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Health News

What you need to know about the coronavirus right now

(Reuters) - Here’s what you need to know about the coronavirus right now:

FILE PHOTO: A man walks under the archway seen when entering from Juarez, Mexico, amid the global outbreak of the coronavirus disease (COVID-19), in El Paso, Texas, U.S. November 15, 2020. REUTERS/Ivan Pierre Aguirre

Virus emerged in Italy earlier than thought

The new coronavirus was circulating in Italy from September 2019, a study by the National Cancer Institute of the Italian city of Milan shows, signalling that COVID-19 might have spread beyond China earlier than previously thought.

Italy’s first COVID-19 patient was detected on Feb. 21 in a little town near Milan, in the northern region of Lombardy.

But the Italian researchers’ findings show that 11.6% of 959 healthy volunteers enrolled in a lung cancer screening trial between September 2019 and March 2020, had developed coronavirus antibodies well before February.

Asia at a crossroads as cases surge

Countries across the Asia-Pacific region reported record new coronavirus numbers and fresh outbreaks on Monday, with Japan facing mounting pressure to reimpose a state of emergency and South Korea warning it was at a “critical crossroads”.

The resurgence of the virus in Asia comes as travel restrictions are gradually being eased in the region.

New daily cases in Japan reached a record 1,722 on Saturday, with hot spots in the northern island of Hokkaido and the western prefectures of Hyogo and Osaka. In South Korea, officials reported more than 200 new cases for the third consecutive day on Monday.

Michigan, Washington state impose severe restrictions

Michigan and Washington state on Sunday imposed sweeping new restrictions on gatherings as total U.S. infections crossed the 11 million mark, just over a week after hitting 10 million.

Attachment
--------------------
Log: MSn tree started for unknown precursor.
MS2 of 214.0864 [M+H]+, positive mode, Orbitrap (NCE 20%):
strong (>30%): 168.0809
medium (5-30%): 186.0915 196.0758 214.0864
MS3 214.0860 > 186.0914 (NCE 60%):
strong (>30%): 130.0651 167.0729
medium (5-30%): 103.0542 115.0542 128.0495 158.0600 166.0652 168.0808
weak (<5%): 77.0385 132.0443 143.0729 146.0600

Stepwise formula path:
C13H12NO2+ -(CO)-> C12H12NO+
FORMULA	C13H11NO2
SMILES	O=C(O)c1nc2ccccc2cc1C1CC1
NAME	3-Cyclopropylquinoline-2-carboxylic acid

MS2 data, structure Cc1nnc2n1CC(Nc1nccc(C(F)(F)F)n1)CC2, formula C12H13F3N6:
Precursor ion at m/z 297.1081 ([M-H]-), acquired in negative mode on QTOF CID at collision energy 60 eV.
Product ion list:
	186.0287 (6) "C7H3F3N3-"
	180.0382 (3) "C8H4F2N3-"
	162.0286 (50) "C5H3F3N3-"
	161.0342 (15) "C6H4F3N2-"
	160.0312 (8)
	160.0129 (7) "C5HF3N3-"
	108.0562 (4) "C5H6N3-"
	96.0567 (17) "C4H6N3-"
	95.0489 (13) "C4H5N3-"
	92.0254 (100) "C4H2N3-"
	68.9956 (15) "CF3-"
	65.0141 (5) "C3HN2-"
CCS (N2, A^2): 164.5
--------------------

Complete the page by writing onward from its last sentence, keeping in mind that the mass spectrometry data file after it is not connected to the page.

Michigan Governor Gretchen Whitmer ordered a ban on in-person high school and college classes as well as indoor dining service for three weeks as increasingly cold weather drives people indoors where the virus can spread more easily.

Washington state Governor Jay Inslee announced a one-month ban on indoor services at restaurants and gyms, and a reduction of in-store retail capacity to 25%.

J&J starts two-dose trial of its vaccine candidate

Johnson & Johnson launched a new large-scale late-stage trial on Monday to test a two-dose regimen of its experimental COVID-19 vaccine and evaluate potential incremental benefits for the duration of protection with a second dose.

The U.S. drugmaker plans to enrol up to 30,000 participants for the study and run it in parallel with a one-dose trial with as many as 60,000 volunteers that began in September.

The UK arm of the study is aiming to recruit 6,000 participants and the rest will join from other countries with a high incidence of cases such as the United States, Belgium, Colombia, France, Germany, the Philippines, South Africa and Spain.

UK PM to govern by Zoom

British Prime Minister Boris Johnson said he was perfectly well after coming into contact with someone with COVID-19 and will drive the government forward via Zoom while he self-isolates for two weeks.

“I’m fit as a butcher’s dog - feel great,” Johnson said in a video tweet. “I’m bursting with antibodies.”

When Johnson caught COVID-19 in March, he tried to work through the illness “in denial” - but ended up wearing an oxygen mask in an intensive care unit and was ultimately out of action for almost a month.

Compiled by Linda Noakes, Editing by William Maclean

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